Experts have warned for several years about changes in the way SWFs invest that increase the potential for foreign governments to use them to undermine the economy and security of other countries, including the United States.Thomas Hemphill pointed out some of the risks in an article for Thunderbird International Business Review.
Lyons (2007) and Luft (2008) argue that this form of “state capitalism” can be used to secure sensitive strategic assets in the in- frastructure industries (e.g., telecommunications, media, energy, seaports, and financial services) and, in lieu of a direct military attack, undertake decisions contrary to the safety and security of the United States or other Western countries.
Researcher Alan Tonelson, in American Economic Alert, described another looming threat. “Foreign government investments from Persian Gulf oil kingdoms in particular . . . raise the somewhat different yet equally worrisome possibility of transfers to third parties, such as terrorist organizations or to rogue states like Iran and North Korea.” But, an investment corporation’s chief responsibility is to maximize the returns of investors, including SWFs, and, Tonelson notes, government regulation has not caught up with developments in the investment industry.
For high-level leakers, it seems the safety net is always out. BoingBoing notes, “[C]urrent CIA director John Brennan, former CIA director Leon Panetta, and former CIA general counsel John Rizzo are just three of many high-ranking government officials who have gotten off with little to no punishment despite the fact we know they’ve leaked information to the media that the government considers classified. But, for whistleblowers, there is no safety net; only a steady stream of abuses.
National security whistleblowers have been fired, stripped of their security clearances, blacklisted from employment, imprisoned, held at gunpoint while their homes were ransacked, placed on the government’s No Fly list, shunned, prosecuted under the Espionage Act, subjected to surveillance, maligned in national media, subjected to retaliatory mental examinations, stripped naked and held in solitary confinement while awaiting trial and declared guilty in advance by the Commander in Chief.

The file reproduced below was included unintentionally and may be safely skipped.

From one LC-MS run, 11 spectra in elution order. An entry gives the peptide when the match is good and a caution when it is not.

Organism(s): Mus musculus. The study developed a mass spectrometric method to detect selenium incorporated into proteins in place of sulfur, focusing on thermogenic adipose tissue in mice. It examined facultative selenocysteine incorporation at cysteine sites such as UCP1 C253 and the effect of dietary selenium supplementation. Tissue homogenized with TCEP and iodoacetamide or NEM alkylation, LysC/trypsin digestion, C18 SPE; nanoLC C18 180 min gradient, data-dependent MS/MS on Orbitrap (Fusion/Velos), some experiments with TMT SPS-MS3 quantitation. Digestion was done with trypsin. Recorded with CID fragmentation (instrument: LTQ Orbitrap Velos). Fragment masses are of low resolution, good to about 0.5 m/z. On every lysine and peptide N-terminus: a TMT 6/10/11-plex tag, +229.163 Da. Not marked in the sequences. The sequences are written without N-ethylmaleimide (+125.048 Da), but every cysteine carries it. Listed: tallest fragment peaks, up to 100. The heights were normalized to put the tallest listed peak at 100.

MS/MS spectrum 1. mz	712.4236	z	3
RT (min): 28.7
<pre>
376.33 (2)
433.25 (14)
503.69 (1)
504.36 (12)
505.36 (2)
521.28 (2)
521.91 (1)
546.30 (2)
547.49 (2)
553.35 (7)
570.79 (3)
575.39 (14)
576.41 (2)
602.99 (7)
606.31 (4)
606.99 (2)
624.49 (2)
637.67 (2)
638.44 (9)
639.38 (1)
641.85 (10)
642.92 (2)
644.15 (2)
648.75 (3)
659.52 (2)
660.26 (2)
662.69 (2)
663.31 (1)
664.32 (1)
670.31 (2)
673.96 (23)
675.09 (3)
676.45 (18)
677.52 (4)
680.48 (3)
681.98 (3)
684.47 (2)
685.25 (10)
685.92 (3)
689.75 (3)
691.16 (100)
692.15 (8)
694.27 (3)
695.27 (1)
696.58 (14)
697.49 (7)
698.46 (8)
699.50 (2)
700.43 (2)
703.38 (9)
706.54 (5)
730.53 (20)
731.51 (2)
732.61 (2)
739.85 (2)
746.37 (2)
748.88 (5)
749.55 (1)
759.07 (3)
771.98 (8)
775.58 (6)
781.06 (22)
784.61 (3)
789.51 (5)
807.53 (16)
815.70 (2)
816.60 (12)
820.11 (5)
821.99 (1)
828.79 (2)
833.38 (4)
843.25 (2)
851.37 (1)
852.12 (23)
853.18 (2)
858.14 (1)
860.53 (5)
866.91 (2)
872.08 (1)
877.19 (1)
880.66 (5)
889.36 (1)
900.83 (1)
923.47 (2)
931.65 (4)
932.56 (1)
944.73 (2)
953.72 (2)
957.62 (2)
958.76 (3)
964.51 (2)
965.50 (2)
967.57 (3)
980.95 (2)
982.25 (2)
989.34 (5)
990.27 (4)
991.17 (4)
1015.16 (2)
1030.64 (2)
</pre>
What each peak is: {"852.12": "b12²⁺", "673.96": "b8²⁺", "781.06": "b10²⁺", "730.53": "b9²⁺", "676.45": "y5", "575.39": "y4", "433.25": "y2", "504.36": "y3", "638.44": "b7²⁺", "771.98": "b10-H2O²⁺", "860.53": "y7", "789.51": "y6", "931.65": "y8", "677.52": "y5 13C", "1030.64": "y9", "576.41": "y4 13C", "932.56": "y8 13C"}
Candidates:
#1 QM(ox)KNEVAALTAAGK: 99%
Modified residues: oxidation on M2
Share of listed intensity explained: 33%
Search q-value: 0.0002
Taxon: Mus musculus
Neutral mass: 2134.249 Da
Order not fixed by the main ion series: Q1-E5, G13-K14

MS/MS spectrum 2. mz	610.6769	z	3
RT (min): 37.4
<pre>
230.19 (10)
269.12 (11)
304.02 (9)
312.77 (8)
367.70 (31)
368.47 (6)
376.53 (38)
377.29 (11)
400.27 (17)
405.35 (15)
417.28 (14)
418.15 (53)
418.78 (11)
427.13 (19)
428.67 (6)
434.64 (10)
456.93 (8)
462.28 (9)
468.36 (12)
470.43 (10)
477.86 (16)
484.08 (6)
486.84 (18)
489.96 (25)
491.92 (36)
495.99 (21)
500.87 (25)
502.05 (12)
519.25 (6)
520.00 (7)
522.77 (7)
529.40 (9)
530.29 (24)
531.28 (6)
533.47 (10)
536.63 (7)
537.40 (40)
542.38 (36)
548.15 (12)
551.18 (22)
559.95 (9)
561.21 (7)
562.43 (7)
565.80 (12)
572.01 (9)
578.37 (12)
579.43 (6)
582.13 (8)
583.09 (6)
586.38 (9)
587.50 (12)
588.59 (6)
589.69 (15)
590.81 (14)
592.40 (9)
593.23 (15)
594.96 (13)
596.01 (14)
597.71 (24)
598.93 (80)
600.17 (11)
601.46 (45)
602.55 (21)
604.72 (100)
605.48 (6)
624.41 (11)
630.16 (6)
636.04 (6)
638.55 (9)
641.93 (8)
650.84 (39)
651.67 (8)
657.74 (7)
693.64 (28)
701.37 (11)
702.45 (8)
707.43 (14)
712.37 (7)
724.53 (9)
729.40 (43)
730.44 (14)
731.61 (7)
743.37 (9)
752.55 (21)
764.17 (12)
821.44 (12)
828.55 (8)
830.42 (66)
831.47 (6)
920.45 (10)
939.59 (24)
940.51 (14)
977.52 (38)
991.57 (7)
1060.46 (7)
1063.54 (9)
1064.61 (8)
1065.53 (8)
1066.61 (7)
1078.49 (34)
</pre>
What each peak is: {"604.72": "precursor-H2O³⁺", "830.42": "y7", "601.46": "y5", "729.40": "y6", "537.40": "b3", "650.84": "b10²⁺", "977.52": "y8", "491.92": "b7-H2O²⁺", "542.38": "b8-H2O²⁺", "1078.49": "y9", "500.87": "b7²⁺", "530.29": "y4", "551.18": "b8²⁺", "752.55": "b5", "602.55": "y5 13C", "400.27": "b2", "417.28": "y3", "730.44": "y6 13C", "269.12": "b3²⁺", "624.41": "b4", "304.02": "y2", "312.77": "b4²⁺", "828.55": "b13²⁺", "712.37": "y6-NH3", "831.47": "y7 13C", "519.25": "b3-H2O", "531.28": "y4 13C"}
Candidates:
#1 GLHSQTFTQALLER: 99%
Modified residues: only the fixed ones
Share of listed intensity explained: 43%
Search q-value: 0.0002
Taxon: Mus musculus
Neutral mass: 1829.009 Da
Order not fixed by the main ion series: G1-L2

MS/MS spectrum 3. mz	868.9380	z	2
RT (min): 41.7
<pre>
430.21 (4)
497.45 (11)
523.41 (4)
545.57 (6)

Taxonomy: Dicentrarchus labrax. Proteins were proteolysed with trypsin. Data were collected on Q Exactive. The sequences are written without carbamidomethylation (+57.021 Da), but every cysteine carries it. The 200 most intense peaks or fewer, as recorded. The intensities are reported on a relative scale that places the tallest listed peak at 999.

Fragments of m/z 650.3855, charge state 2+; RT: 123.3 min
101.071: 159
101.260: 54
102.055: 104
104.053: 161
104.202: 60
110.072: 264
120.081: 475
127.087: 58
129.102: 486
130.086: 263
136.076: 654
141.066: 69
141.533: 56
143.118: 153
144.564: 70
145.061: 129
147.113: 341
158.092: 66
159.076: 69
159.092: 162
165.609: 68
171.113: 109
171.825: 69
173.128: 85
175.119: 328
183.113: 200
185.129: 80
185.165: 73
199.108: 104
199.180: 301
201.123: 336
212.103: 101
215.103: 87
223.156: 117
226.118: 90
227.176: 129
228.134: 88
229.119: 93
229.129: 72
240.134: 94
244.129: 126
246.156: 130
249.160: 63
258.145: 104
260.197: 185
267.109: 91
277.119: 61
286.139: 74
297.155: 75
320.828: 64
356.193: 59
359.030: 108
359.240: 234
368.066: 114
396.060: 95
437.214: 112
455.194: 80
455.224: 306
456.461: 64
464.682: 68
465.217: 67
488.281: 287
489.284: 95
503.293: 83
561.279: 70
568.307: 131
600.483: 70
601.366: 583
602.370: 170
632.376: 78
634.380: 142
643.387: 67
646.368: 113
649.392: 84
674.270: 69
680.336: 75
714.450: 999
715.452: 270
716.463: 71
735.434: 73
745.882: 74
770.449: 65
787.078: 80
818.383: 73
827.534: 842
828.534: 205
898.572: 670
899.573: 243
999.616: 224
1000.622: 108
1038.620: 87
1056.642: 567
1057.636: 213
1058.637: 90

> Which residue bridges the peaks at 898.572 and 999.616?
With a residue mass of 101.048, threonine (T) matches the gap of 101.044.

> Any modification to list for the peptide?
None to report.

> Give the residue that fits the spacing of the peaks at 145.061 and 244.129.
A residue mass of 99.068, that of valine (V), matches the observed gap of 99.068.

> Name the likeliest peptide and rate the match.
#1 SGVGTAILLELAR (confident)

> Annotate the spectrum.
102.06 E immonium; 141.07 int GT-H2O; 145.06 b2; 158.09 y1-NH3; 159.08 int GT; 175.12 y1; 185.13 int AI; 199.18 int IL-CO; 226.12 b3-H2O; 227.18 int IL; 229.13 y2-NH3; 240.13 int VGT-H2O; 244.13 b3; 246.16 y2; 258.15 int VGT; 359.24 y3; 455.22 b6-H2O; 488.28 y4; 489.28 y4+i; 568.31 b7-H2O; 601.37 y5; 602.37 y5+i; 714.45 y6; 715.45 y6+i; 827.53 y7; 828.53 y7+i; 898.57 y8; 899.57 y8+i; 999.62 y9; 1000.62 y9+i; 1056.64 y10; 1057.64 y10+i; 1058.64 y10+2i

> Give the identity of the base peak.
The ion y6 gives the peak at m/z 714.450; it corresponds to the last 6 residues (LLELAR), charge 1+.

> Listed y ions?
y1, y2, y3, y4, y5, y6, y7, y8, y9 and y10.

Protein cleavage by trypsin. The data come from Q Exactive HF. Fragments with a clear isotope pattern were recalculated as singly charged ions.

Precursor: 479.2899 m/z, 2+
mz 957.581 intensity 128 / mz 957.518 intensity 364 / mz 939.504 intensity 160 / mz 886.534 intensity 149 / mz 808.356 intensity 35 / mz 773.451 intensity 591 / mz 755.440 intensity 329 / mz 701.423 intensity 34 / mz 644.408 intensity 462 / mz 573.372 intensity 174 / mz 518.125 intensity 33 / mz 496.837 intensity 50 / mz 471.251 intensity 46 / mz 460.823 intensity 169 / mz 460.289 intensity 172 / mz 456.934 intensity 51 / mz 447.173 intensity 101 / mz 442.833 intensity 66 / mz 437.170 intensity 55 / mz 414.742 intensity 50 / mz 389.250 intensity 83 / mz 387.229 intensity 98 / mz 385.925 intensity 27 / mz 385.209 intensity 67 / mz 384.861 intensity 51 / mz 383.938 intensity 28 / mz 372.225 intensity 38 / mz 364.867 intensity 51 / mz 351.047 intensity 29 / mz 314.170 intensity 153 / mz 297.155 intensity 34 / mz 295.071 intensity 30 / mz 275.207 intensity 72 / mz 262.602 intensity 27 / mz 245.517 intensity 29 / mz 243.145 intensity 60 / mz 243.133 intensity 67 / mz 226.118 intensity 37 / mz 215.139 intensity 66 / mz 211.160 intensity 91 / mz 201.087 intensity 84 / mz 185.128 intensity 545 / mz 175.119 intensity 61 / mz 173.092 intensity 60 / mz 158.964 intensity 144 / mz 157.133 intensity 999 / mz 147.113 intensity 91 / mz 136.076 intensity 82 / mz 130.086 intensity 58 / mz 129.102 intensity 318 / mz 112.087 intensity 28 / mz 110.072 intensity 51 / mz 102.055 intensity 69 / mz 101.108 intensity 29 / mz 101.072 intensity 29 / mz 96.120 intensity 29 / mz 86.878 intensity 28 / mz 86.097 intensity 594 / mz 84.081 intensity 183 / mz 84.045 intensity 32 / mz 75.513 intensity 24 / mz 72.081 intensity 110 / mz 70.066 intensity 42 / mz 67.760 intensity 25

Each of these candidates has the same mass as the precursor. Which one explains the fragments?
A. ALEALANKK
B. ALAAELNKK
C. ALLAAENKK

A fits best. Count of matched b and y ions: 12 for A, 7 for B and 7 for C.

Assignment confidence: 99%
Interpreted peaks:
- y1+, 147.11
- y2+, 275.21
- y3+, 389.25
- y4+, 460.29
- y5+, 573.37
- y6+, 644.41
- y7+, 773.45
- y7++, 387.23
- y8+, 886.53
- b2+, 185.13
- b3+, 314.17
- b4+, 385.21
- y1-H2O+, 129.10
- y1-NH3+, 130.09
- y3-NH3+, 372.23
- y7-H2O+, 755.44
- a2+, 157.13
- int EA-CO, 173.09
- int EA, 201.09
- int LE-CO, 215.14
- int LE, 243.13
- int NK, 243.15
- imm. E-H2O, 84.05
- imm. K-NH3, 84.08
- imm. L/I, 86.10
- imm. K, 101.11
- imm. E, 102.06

The government wants nothing less than complete destruction of the whistleblower–politically, socially, physically, financially and psychologically–to discourage others from whistleblowing. Calling this “reprisal” is too kind. It’s bureaucratic terrorism designed to protect the organization from external accountability for waste, fraud and abuse. For examples, see the cases of Thomas Drake, Chelsea/Bradley Manning and John Kiriakou.
Retaliation occurs whether or not whistleblowers disclose classified information to the public, whether or not they go through authorized channels, whether or not their disclosure harms anyone. These are null factors, irrelevant to whether a whistleblower experiences retaliation; but they dominate the public debate as a purposeful distraction from a fundamental truth: The system abhors external accountability, a linchpin of our republic. Often, it has much to hide.
The officials who proposed leniency for Petraeus did so, apparently, without knowing details of the FBI’s evidence against him. That is standard treatment for privileged leakers, for whom there is a presumption of innocence. In contrast, whistleblowers are presumed guilty of the most vile offenses and deserving of the most extreme punishment.
“Congressman Mike Rogers called for execution of Bradley/Chelsea Manning if found guilty.”
“Sen. Feinstein denied that Edward Snowden is a whistle blower and said he was guilty of ‘treason.”
“Bill Nelson, formerly a member of the Senate Intelligence Committee, called Snowden’s disclosures an ‘act of treason‘.”
“Former CIA director James Woolsey told Fox News that Edward Snowden, who exposed illegal domestic spying, “should be prosecuted for treason” and ‘hanged by his neck until he is dead‘.”
[Sidebar: Even Aldrich Ames and Robert Hansen, two of America’s most notorious spies did not receive the death penalty.]